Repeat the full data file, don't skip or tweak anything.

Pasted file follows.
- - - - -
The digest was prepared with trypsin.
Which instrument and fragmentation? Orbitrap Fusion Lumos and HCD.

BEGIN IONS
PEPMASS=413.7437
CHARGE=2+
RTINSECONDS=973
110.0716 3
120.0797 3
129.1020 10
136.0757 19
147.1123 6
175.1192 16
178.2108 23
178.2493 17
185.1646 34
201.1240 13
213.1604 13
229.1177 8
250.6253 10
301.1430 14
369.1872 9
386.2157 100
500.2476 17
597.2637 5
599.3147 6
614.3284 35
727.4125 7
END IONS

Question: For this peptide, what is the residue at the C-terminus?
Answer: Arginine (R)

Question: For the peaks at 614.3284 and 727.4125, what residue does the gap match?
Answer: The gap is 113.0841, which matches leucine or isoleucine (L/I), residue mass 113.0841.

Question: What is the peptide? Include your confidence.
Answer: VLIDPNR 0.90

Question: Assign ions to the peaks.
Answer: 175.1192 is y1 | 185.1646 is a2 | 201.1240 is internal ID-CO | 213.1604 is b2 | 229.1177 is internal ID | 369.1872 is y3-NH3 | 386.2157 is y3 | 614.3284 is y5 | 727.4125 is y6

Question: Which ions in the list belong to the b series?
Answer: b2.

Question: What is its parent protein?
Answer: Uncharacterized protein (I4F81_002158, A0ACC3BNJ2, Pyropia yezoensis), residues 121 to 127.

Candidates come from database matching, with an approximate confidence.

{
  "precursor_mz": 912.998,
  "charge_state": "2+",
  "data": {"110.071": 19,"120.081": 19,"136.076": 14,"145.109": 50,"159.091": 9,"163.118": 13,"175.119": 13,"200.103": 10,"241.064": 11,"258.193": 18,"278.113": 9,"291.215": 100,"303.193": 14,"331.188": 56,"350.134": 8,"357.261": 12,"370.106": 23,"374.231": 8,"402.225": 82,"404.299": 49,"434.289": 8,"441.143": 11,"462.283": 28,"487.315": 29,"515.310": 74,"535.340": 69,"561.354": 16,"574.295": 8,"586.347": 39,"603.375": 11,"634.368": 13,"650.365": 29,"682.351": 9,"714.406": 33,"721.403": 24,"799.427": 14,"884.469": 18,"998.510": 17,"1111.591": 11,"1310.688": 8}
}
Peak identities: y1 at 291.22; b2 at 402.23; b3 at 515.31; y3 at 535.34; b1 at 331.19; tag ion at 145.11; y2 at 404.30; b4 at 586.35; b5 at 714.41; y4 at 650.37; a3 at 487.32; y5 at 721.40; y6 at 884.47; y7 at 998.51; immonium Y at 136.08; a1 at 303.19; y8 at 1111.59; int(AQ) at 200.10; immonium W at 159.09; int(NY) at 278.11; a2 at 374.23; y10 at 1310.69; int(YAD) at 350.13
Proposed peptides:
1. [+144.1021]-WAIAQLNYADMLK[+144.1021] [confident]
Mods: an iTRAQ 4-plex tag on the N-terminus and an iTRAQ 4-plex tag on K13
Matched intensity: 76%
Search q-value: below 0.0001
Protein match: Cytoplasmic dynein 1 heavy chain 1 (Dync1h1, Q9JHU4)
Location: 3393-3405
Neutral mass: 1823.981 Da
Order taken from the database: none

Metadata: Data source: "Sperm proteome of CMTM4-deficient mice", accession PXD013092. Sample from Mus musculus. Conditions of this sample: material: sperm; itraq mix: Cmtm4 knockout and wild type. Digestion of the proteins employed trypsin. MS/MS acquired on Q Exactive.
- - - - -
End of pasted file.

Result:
The digest was prepared with trypsin.
Which instrument and fragmentation? Orbitrap Fusion Lumos and HCD.

BEGIN IONS
PEPMASS=413.7437
CHARGE=2+
RTINSECONDS=973
110.0716 3
120.0797 3
129.1020 10
136.0757 19
147.1123 6
175.1192 16
178.2108 23
178.2493 17
185.1646 34
201.1240 13
213.1604 13
229.1177 8
250.6253 10
301.1430 14
369.1872 9
386.2157 100
500.2476 17
597.2637 5
599.3147 6
614.3284 35
727.4125 7
END IONS

Question: For this peptide, what is the residue at the C-terminus?
Answer: Arginine (R)

Question: For the peaks at 614.3284 and 727.4125, what residue does the gap match?
Answer: The gap is 113.0841, which matches leucine or isoleucine (L/I), residue mass 113.0841.

Question: What is the peptide? Include your confidence.
Answer: VLIDPNR 0.90

Question: Assign ions to the peaks.
Answer: 175.1192 is y1 | 185.1646 is a2 | 201.1240 is internal ID-CO | 213.1604 is b2 | 229.1177 is internal ID | 369.1872 is y3-NH3 | 386.2157 is y3 | 614.3284 is y5 | 727.4125 is y6

Question: Which ions in the list belong to the b series?
Answer: b2.

Question: What is its parent protein?
Answer: Uncharacterized protein (I4F81_002158, A0ACC3BNJ2, Pyropia yezoensis), residues 121 to 127.

Candidates come from database matching, with an approximate confidence.

{
  "precursor_mz": 912.998,
  "charge_state": "2+",
  "data": {"110.071": 19,"120.081": 19,"136.076": 14,"145.109": 50,"159.091": 9,"163.118": 13,"175.119": 13,"200.103": 10,"241.064": 11,"258.193": 18,"278.113": 9,"291.215": 100,"303.193": 14,"331.188": 56,"350.134": 8,"357.261": 12,"370.106": 23,"374.231": 8,"402.225": 82,"404.299": 49,"434.289": 8,"441.143": 11,"462.283": 28,"487.315": 29,"515.310": 74,"535.340": 69,"561.354": 16,"574.295": 8,"586.347": 39,"603.375": 11,"634.368": 13,"650.365": 29,"682.351": 9,"714.406": 33,"721.403": 24,"799.427": 14,"884.469": 18,"998.510": 17,"1111.591": 11,"1310.688": 8}
}
Peak identities: y1 at 291.22; b2 at 402.23; b3 at 515.31; y3 at 535.34; b1 at 331.19; tag ion at 145.11; y2 at 404.30; b4 at 586.35; b5 at 714.41; y4 at 650.37; a3 at 487.32; y5 at 721.40; y6 at 884.47; y7 at 998.51; immonium Y at 136.08; a1 at 303.19; y8 at 1111.59; int(AQ) at 200.10; immonium W at 159.09; int(NY) at 278.11; a2 at 374.23; y10 at 1310.69; int(YAD) at 350.13
Proposed peptides:
1. [+144.1021]-WAIAQLNYADMLK[+144.1021] [confident]
Mods: an iTRAQ 4-plex tag on the N-terminus and an iTRAQ 4-plex tag on K13
Matched intensity: 76%
Search q-value: below 0.0001
Protein match: Cytoplasmic dynein 1 heavy chain 1 (Dync1h1, Q9JHU4)
Location: 3393-3405
Neutral mass: 1823.981 Da
Order taken from the database: none

Metadata: Data source: "Sperm proteome of CMTM4-deficient mice", accession PXD013092. Sample from Mus musculus. Conditions of this sample: material: sperm; itraq mix: Cmtm4 knockout and wild type. Digestion of the proteins employed trypsin. MS/MS acquired on Q Exactive.